Iridium is the rarest metal in the Earth’s crust, used in metal alloying due to its physical and chemical properties.

Iridium (Ir)

Iridium is the rarest metal in the Earth’s crust and is highly demanded due to its properties and emerging use in green technology. It is hard and highly corrosive-resistant, making it an ideal metal for alloying. Moreover, it has many industrial applications from healthcare to aviation. Today, demand for iridium is rapidly expanding thanks to its applications in smart devices and emerging green technology. Due to its rarity and lack of abundance, it has high price volatility. Iridium is found both in its pure form in nature and, more commonly, as a by-product of other materials such as nickel and copper. South Africa is the leading producer of iridium, along with other platinum group metals. Iridium is not associated with many ESG issues.

Main Uses and Attributes

Iridium is a hard, silver metal which is known for being the most corrosion resistant metal on Earth.[1] It is also one of the rarest elements on Earth; it is found either on its own in the process of nickel refining, but it is most commonly located in platinum ores. Annual iridium production is approximately three tonnes. Meteors and asteroids contain higher levels of iridium than the Earth’s crust; impact from falling meteors and asteroids may deposit iridium globally.[2]

Iridium is used in special alloys. It is often deployed as a hardening agent in many metal alloys, which can be used to make various heavy-duty equipment and jewellery.[3] It can be used for contacts in high-grade spark plugs due to its high melting point and reactivity, which are in turn then used in general aviation aircrafts. Iridium can also be alloyed with osmium in order to make compass bearings or pen tips. On its own, iridium is a crucial component in the manufacturing of LED screens and backlit displays of smart technology, such as smartphones or tablets.[4]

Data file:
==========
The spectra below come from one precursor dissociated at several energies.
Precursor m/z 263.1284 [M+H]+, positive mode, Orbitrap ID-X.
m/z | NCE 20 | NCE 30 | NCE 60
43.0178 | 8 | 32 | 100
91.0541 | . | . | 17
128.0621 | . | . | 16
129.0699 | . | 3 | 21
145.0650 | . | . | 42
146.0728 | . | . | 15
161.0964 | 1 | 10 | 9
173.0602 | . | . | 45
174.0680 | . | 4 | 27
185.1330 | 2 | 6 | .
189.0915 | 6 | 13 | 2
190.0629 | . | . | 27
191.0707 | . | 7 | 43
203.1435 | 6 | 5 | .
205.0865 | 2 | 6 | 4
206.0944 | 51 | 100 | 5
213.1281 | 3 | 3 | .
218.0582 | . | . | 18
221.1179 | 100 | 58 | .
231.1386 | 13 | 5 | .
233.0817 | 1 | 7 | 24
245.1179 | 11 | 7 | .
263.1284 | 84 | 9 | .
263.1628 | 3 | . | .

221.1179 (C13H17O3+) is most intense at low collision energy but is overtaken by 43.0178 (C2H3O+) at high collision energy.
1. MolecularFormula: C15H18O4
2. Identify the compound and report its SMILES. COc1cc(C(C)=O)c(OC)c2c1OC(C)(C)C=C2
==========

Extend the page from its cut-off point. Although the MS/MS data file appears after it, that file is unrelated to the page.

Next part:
Iridium has two known stable isotopes. As a radioactive isotope, iridium is used in the medical industry for cancer treatment, specifically, radiation therapy, and X-ray photographs of metal castings.[5]

Most recently, iridium has been used as a critical material for the development of low-carbon energy systems, including that of ‘green’ hydrogen which is produced by electrolysing water.[6]

Main Uses

  • Electronics
  • Medical Equipment
  • Metal Alloys

Key Industries

  • Chemical
  • Jewellery
  • Medical

Key Countries

Top Producer South Africa
Top Reserves South Africa

Supply Chain Risk

TDi assesses Iridium for key risks affecting the security of supply, and for its association with artisanal and small-scale mining.

Overall Supply Chain Resilience Risk
Strength of Association with ASM
Very Low Moderate Very High

Country Governance Risks

Iridium's association with countries experiencing:

Violence and Conflict
Weak Rule of Law
Poor Human Rights
Poor Environmental Governance
Very Low Moderate Very High

Association with ESG issues

TDi Sustainability's data rates Iridium's association with the following issues as high or very high:

Violence and Conflict
Disease Prevalence in Affected Areas
Negative Perceptions of Corporate Citizenship
Occupational Health and Safety
Child Labour
Labour Rights
Forced Labour
Indigenous Peoples Rights
Company/Community Conflicts
Community Rights Violations
Tailings Breaches
Release of Radiation
Negative Biodiversity and Conservation Impact
Degraded/Fragmented Landscape
Very Low Moderate Very High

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